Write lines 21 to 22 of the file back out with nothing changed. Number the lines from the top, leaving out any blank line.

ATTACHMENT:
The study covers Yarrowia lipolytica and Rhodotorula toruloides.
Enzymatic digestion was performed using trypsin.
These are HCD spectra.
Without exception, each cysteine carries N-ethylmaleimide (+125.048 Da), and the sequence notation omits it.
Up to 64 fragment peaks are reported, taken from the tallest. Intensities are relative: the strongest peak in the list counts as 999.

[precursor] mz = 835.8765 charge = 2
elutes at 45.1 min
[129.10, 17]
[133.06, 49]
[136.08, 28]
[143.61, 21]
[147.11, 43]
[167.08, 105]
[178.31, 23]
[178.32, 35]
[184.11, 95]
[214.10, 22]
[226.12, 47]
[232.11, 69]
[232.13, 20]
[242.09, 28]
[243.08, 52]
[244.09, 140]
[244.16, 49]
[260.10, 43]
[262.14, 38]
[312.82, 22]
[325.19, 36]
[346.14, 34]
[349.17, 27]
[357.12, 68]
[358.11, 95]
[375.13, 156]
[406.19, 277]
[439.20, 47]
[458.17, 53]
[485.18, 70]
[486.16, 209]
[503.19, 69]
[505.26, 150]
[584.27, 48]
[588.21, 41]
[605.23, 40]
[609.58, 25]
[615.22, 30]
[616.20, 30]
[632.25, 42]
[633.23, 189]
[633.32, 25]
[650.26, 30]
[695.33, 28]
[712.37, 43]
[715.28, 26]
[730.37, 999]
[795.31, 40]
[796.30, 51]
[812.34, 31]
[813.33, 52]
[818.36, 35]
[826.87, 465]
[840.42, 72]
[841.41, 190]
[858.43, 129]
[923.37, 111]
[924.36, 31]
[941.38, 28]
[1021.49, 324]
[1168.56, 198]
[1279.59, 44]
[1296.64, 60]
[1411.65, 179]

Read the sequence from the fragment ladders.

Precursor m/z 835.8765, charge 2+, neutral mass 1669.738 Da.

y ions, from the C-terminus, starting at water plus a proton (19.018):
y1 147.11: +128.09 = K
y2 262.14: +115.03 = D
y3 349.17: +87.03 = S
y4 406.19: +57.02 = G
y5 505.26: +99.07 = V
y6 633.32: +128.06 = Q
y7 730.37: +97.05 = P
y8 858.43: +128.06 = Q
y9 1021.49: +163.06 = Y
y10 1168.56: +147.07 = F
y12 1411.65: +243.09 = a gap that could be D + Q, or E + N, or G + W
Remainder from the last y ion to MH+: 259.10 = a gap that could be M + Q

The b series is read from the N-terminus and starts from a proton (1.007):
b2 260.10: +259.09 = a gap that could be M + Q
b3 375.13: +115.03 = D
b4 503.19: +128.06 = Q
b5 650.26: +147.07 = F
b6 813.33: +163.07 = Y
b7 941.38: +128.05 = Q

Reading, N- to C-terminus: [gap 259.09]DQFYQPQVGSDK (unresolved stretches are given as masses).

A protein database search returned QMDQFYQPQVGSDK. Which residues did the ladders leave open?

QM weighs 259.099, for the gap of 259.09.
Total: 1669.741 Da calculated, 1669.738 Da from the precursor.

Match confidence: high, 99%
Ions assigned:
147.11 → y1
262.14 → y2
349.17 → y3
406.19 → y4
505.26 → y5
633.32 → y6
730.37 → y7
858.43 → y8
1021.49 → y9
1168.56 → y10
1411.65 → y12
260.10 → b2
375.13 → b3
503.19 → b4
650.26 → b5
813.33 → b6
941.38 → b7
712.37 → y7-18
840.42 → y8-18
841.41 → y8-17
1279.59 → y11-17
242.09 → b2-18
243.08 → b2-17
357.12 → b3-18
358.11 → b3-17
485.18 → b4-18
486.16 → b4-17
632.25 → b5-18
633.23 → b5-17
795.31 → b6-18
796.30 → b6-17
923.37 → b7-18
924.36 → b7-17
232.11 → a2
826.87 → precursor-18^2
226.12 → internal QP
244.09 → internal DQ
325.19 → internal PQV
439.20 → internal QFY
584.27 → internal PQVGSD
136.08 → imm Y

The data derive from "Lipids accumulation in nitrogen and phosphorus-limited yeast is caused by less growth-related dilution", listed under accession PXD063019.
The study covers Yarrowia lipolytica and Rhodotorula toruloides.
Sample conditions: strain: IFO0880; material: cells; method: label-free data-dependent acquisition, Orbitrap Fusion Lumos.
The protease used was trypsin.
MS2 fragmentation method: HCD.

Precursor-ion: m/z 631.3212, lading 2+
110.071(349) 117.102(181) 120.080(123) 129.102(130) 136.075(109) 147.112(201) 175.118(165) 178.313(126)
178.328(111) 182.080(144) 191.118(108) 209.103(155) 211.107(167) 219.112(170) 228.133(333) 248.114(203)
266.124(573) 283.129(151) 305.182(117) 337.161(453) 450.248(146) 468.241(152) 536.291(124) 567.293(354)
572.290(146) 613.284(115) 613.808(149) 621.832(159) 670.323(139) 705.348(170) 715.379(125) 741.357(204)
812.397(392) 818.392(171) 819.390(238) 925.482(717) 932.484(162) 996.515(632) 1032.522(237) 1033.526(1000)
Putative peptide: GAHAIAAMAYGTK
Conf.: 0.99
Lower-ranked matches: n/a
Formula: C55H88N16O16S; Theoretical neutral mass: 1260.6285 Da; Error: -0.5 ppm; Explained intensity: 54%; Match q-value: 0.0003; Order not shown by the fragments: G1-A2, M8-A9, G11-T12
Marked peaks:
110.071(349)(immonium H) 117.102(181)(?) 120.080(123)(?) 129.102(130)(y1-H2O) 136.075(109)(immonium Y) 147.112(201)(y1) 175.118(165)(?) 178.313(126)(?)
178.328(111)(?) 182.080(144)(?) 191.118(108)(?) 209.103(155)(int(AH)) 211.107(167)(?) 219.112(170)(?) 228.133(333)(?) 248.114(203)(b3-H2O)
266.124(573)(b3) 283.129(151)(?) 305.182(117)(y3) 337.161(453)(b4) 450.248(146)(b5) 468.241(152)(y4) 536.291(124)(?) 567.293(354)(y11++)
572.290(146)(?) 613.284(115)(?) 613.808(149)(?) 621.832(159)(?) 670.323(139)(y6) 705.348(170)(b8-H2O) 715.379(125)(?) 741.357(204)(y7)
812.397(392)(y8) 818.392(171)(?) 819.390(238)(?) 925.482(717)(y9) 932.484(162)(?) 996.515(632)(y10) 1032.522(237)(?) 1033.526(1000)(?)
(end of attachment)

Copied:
[242.09, 28]
[243.08, 52]